Public housing and public pensions
Sir, – The Government’s proposed 10-year strategy on the construction of housing is seriously flawed if it involves simply selling public land, bought at great cost to the taxpayer, to the private building sector, regardless of any “safeguards” which might be put in place (News, January 16th).
Ireland, we are told, is going to have a massive problem paying for pensions in the future as the ratio of workers to retirees falls.
As many pension funds around the world are in the habit of using rental from housing to fund pension plans, surely it makes sense for our Government to do the same.
Rather than always using public land solely to build social housing for low-income families, surely it makes sense to also build rental housing for middle-income and higher-income families on public land. Over a relatively short period of time, the initial cost of construction would be recouped and the rental income become available to supplement or eventually displace the taxation used at present to fund our public pension scheme. Many families would welcome the opportunity to have a stable long-term rental available to them not reliant on the whims of a private landlord.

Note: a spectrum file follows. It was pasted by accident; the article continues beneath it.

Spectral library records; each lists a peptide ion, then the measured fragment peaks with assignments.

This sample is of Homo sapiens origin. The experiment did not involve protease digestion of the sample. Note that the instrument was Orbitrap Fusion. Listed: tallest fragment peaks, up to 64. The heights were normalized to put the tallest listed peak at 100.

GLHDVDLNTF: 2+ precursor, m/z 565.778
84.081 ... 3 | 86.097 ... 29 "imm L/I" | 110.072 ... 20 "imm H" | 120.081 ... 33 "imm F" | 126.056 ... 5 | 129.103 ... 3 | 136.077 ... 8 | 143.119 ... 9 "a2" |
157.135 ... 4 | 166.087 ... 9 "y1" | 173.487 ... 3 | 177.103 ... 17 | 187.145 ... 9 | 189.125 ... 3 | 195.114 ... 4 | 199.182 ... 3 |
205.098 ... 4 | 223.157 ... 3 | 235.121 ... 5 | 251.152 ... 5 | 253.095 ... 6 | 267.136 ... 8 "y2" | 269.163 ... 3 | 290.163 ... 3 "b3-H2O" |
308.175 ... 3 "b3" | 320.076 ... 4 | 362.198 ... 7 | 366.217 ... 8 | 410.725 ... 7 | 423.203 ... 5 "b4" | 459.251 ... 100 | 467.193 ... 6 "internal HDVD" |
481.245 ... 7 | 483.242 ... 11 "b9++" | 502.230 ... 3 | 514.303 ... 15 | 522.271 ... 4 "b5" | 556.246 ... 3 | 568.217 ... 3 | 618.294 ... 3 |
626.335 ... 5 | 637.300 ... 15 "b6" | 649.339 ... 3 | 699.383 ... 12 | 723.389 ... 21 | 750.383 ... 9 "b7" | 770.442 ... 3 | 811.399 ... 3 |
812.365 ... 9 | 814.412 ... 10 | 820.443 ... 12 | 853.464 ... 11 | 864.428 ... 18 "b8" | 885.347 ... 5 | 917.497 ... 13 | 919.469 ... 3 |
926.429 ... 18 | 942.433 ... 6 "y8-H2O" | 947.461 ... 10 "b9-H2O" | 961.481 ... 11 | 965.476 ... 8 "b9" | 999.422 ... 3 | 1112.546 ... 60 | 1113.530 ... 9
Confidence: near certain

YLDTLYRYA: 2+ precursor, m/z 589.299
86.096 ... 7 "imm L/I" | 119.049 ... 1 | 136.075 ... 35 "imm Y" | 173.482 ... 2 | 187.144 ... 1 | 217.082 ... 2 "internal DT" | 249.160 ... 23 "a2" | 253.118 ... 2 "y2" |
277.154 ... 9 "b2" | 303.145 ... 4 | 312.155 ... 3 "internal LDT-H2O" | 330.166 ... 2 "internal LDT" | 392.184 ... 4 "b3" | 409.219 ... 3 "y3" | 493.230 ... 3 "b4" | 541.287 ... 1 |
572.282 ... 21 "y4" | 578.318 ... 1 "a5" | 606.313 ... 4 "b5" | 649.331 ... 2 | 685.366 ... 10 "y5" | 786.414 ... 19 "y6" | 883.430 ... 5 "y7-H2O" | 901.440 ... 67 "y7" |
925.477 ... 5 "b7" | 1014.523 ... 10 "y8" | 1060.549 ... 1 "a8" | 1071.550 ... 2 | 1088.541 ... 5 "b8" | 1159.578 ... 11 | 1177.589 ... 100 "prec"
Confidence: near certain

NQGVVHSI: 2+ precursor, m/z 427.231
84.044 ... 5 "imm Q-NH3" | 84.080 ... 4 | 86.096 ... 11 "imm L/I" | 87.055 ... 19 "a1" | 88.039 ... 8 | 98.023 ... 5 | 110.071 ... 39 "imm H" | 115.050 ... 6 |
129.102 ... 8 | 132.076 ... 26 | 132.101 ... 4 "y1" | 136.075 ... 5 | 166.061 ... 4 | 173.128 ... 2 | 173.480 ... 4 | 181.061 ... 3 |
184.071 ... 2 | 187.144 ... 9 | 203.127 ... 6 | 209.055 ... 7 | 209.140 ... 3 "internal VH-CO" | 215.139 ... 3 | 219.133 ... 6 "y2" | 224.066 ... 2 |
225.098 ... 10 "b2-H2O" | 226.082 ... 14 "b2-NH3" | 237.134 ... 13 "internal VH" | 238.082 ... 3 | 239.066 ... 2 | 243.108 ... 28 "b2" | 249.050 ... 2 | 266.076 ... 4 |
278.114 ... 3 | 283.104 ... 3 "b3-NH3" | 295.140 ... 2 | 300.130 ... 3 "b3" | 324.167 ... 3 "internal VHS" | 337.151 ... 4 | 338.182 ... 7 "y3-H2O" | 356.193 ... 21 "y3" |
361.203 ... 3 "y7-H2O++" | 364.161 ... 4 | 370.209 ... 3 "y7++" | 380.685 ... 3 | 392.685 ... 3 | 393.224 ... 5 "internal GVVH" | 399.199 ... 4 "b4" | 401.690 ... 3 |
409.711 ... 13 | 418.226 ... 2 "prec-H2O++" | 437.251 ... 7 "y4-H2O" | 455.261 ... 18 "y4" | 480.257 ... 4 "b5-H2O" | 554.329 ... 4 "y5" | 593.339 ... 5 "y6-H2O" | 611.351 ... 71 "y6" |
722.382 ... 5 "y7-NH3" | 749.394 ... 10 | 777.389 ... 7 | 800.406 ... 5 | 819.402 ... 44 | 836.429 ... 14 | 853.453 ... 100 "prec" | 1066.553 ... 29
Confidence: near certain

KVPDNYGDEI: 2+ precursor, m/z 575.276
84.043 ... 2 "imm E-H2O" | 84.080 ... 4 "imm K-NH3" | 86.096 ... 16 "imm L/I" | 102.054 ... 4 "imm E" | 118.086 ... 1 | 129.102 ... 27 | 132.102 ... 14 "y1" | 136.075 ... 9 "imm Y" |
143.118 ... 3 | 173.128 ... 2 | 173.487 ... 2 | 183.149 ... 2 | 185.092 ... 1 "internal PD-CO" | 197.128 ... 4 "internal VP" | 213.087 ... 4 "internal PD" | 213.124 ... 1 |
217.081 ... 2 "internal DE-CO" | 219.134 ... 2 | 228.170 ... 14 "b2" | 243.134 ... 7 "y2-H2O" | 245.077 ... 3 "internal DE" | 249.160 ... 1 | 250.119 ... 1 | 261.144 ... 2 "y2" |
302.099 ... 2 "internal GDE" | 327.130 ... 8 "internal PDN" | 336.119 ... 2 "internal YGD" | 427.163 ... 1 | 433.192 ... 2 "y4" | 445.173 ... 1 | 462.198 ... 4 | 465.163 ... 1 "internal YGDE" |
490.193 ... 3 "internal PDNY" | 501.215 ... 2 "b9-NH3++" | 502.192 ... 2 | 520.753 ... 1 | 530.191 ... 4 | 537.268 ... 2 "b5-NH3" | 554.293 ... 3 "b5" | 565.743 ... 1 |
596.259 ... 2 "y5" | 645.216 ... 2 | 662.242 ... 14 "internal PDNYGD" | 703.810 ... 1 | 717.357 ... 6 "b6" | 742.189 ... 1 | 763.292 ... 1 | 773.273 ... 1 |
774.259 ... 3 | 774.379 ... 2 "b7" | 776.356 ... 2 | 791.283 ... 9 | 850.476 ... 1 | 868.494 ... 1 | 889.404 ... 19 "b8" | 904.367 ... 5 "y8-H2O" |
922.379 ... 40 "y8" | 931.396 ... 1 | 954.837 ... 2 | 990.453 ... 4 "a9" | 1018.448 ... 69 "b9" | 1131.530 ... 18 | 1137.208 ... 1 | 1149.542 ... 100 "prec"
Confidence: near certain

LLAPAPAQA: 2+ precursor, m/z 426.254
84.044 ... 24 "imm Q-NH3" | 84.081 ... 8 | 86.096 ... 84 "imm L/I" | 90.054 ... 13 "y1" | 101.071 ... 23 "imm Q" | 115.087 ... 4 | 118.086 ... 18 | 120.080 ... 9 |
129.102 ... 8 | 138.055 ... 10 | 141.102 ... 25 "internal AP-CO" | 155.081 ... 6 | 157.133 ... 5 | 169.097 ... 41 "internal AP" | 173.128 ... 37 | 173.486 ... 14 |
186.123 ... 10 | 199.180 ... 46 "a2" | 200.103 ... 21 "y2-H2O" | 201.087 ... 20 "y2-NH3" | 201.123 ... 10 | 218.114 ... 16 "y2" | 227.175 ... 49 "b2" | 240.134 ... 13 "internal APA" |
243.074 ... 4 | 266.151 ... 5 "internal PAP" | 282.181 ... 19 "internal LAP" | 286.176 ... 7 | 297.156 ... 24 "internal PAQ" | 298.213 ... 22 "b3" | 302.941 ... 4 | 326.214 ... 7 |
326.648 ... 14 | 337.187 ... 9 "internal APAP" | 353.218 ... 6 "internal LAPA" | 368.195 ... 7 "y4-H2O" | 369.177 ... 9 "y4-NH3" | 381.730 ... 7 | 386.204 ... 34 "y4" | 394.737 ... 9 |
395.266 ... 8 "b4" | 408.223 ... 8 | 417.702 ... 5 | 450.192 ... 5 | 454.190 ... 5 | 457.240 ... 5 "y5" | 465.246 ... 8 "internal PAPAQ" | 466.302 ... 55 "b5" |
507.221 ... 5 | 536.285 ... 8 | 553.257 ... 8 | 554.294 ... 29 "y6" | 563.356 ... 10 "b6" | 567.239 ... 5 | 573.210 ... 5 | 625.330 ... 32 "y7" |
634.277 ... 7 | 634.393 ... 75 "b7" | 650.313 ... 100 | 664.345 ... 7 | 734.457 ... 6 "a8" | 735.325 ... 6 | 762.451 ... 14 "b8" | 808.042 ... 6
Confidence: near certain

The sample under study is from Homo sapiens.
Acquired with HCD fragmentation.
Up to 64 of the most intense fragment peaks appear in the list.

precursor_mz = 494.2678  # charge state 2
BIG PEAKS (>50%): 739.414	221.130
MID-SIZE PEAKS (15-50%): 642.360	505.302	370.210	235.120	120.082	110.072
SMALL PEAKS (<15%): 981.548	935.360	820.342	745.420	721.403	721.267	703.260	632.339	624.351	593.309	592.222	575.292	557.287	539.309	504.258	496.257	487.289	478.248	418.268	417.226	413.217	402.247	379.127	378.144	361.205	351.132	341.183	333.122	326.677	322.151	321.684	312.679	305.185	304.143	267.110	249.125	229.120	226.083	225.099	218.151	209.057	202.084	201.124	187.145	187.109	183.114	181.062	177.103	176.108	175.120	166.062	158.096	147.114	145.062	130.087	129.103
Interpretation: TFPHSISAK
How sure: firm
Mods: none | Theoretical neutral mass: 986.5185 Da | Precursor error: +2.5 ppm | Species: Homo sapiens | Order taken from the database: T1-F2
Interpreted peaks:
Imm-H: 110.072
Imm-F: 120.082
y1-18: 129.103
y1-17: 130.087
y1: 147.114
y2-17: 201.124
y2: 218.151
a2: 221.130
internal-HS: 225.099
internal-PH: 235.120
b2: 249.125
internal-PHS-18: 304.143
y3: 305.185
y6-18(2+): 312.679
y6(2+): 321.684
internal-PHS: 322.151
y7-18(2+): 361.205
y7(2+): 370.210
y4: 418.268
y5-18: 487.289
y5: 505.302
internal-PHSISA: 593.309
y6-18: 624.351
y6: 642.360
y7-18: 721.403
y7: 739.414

If a private pension fund can do this in a viable manner, I can see no reason why the State cannot.
Of course private building firms could still be used to build the actual dwellings, so employment in the construction industry wouldn’t be affected, but the ownership and the rental stream would belong to the citizens of Ireland for the public good.
The State would also be creating another long-term income stream for the benefit of Ireland, which was one of the recommendations of the troika (to create diverse sources of tax income), as well as providing a tempering influence on the rental market. – Yours, etc,